Belcher believes that “bitcoin is dead in the long term” if most of the Bitcoin economy does not use full node wallets.

He hopes that the Electrum Personal Server can serve as a framework for other lightweight Bitcoin wallets to connect to full nodes run by users, rather than (centralized) servers. For instance, a Samourai Wallet or Breadwallet can utilize a script similar to the Electrum Personal Server to connect to a full node.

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Technical

Cornell IC3 Researchers Propose Solution to Bitcoin’s Multisig “Paralysis” Problem

Owning cryptocurrency comes with its own set of challenges. One of the biggest of those challenges is managing the private keys that enable you to spend funds. Lose your private keys, and your money is gone.

In a business environment, a common way to manage funds owned by multiple people is via what’s called a multisignature (multisig) address, a type of smart contract requiring two or more parties to sign off on a transaction to move the funds. 

This can be problematic, however. Let’s say you have a three-of-three multisig that requires you and two business partners to sign off on a transaction. If one person dies, disappears or becomes incapacitated, those assets become frozen — a risk some might feel uncomfortable with when dealing with tens of thousands of dollars or more.   

One way to ameliorate that risk might be to opt for a two-of-three multisig, where only two instead of all three individuals need to sign off on a transaction. But that’s not a complete solution either. Two players could conspire against the other one and run off with the money.

What now? If your funds are on the Ethereum blockchain, you could write a smart contract that would allow you to free the funds if one person in your trio disappeared.

However, Bitcoin with its limited scripting language makes things more difficult. “This seems like an unsolvable problem if you think about the traditional tools,” said Ari Juels, a professor at Cornell Tech and co-director of the Cornell Initiative for Cryptocurrencies and Contracts (IC3).

Paralysis Proofs

In a paper titled “Paralysis Proofs: How to Prevent Your Bitcoin from Vanishing,” researchers Fan Zhang, Phil Daian, Iddo Bentov and Ari Juels from the IC3 outline how to deal with what happens when a party is unable, or unwilling, to sign off on a multisig transaction in Bitcoin. The solution involves a combination of blockchain technology and trusted hardware — Intel SGX, in this case.   

Trusted hardware allows you to run code inside a protected enclave. Even a computer’s own operating system is unable to access data inside an enclave, so if your computer were to be hacked, the code in the enclave would remain secure.

IC3’s solution proposes replacing a trusted third party, such as a lawyer or a bank, who would put money in an escrow, with a trusted hardware solution that retains control of a master key to the funds.  

If one of the three people in the contract dies, the other two initiate a “paralysis proof.” That proof is based on a challenge sent to the missing third person. If the missing person responds to the challenge, the money stays put. If the missing person does not respond, the trusted hardware releases the funds to the remaining two players.  

Trusted hardware is only part of the solution, however. If the third person were to try and respond to the challenge request with an indication she is still alive, conceivably, the other players could intercept that message. To ensure that does not happen, the second half of IC3’s solution involves sending the message via the blockchain, which provides a tamper-proof and censorship-resistant medium.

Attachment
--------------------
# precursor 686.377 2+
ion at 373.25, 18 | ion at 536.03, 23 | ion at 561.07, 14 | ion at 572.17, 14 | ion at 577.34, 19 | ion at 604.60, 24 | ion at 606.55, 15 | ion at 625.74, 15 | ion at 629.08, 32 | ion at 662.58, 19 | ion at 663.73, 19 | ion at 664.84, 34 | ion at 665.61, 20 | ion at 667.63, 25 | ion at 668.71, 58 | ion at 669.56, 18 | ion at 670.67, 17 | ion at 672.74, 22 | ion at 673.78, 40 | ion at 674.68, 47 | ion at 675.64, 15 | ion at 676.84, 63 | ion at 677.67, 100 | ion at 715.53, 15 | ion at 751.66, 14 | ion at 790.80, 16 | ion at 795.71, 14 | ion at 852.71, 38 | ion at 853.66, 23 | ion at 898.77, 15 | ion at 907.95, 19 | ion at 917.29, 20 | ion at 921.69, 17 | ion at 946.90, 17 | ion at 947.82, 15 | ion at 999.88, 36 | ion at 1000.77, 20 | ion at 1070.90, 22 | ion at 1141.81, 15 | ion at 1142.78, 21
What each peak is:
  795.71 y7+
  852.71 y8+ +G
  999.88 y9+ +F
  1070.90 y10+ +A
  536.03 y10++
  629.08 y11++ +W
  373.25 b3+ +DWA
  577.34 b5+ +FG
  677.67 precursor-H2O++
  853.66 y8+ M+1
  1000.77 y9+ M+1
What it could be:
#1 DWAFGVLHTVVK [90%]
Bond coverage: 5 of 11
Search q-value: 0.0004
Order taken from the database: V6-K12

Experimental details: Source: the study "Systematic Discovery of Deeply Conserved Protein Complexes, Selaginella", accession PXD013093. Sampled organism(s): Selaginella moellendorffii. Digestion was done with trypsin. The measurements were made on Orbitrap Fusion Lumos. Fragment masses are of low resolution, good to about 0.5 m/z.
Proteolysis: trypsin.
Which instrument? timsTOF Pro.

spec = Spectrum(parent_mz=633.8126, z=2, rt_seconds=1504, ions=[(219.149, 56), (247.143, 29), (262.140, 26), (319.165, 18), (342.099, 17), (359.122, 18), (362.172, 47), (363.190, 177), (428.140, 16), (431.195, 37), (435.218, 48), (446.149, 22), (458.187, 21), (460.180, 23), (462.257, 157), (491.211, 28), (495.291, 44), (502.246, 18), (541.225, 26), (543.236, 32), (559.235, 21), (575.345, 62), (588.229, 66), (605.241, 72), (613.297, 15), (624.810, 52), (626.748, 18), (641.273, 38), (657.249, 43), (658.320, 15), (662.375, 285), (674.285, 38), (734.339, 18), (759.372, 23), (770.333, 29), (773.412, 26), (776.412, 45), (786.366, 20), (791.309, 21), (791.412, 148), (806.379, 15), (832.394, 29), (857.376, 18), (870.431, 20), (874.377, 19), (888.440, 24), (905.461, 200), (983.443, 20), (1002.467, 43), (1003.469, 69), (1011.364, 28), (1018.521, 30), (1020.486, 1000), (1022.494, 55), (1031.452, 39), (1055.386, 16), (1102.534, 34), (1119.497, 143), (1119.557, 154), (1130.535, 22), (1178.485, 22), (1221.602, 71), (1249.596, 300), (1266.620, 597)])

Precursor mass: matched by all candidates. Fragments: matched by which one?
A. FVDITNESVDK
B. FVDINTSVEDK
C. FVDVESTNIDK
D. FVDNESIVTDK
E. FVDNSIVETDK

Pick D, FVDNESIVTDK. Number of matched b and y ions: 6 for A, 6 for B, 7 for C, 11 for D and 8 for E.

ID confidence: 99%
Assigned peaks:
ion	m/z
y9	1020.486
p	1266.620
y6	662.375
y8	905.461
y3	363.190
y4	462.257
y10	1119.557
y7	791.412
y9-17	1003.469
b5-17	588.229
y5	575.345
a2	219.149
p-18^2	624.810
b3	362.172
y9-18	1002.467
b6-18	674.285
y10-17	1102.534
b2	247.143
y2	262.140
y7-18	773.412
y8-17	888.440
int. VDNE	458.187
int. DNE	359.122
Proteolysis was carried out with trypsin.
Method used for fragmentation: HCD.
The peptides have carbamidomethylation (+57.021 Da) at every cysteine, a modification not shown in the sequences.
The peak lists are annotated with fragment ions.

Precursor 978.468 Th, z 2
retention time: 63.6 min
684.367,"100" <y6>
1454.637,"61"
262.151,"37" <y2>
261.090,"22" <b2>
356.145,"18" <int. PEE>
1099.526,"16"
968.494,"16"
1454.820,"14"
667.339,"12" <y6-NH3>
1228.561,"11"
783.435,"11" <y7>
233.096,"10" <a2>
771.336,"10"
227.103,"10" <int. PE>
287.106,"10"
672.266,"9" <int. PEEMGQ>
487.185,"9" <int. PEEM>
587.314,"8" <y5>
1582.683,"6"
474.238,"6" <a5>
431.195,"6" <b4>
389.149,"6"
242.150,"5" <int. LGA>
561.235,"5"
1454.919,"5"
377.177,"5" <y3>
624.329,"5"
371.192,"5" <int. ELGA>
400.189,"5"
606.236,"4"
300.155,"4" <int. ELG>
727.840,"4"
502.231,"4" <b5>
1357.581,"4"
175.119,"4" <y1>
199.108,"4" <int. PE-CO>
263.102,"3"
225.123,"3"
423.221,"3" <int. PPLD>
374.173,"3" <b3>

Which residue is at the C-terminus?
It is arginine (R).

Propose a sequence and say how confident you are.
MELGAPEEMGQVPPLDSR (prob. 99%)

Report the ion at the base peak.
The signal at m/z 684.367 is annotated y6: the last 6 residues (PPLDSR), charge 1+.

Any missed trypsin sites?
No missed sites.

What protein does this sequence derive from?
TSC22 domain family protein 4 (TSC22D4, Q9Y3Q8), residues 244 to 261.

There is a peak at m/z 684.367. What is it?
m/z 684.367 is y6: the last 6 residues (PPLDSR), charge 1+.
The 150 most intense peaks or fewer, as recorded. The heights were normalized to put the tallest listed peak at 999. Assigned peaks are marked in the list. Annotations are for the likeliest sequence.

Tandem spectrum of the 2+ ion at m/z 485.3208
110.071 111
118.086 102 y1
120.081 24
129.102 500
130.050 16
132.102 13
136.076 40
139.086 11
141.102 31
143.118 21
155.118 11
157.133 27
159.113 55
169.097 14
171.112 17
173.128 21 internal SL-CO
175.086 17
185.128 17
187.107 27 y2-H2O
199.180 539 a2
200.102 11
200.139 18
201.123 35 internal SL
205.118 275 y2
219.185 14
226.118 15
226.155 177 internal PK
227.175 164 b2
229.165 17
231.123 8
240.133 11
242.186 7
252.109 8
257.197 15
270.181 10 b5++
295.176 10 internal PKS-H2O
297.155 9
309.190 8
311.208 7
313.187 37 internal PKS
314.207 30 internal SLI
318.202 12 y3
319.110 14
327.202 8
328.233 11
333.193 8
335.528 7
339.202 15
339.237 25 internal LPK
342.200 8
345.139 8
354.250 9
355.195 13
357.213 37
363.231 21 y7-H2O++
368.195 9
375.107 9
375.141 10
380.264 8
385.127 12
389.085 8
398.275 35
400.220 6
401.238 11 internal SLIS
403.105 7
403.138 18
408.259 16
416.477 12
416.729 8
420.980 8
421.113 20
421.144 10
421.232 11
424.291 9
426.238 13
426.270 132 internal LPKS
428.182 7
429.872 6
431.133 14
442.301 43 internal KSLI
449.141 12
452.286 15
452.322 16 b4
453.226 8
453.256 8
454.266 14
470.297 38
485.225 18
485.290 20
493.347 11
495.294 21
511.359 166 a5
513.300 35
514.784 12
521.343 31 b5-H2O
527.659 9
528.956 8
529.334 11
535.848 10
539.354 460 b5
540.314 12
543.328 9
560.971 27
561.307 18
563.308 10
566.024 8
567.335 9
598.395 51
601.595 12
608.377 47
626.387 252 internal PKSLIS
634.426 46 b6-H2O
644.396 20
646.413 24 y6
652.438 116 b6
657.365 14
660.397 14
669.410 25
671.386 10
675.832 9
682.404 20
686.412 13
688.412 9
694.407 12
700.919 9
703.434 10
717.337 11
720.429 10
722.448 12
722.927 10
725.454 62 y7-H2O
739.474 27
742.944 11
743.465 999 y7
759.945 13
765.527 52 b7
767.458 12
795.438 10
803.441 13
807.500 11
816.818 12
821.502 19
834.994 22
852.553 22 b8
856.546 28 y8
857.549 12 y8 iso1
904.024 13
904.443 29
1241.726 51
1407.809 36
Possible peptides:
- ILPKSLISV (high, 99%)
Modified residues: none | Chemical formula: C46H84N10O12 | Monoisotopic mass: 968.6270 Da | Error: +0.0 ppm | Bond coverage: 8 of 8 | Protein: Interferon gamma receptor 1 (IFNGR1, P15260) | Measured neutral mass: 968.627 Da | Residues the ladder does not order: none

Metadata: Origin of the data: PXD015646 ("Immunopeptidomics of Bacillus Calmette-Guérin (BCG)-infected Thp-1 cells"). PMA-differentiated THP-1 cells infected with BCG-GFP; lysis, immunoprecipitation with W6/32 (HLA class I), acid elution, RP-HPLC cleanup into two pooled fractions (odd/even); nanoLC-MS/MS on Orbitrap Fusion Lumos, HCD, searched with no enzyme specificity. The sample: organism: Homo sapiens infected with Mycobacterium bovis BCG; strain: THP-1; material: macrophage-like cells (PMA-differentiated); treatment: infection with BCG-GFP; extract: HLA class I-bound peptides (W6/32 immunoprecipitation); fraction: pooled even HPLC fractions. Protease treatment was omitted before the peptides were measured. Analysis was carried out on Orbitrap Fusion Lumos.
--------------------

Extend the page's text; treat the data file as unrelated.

“By combining these two [methods], we can achieve the exact properties we’re after,” Juels explained to eBits.Co. “We can enable trusted hardware to determine whether or not somebody is alive, and there is no way to prevent a relevant message from getting transmitted if it is coming through the blockchain.”   

How It Works

Put simply, this is how to achieve a paralysis proof as outlined by the IC3 researchers:

  • Two players suspect a third is dead, so they post a challenge on the blockchain. The challenge consists of a tiny “dust” UTXO that the third person must spend within a certain period of time, say 24 hours, to prove she is alive.
  • The two players also get a “seize” transaction they may post to the blockchain later to collect the funds, if the third person does not respond to the challenge.
  • If the third person sends back a response by spending the UTXO, the game is over; the two others are not able to take control of the funds.  
  • Alternatively, if the third person does not return an “alive” signal by spending the UTXO before the time-out, then the two others can use the “seize” transaction to take control of the funds.  

This not the only use case for a paralysis-proof system. Juels thinks the solution would work well in any situation that called for a controlled access to private keys that could not otherwise be maintained on a blockchain. “It is actually a very general scheme you could use for lots of other purposes,” he said.   

For instance, a paralysis-proof system could be used as a dead man’s switch for control over the release (or decryption) of leaked information or a journalist’s raw materials. It could also be used in numerous ways to control daily spending limits from a common pool of money or as a conditioned expenditure based on an outside event (as reported by an oracle), like a student getting good grades or a salesperson meeting a sales quota.   

“Basically, you can a rich set of conditions around the expenditure of money using the fact that a trusted hardware kind of acts like a trusted third party,” said Juels.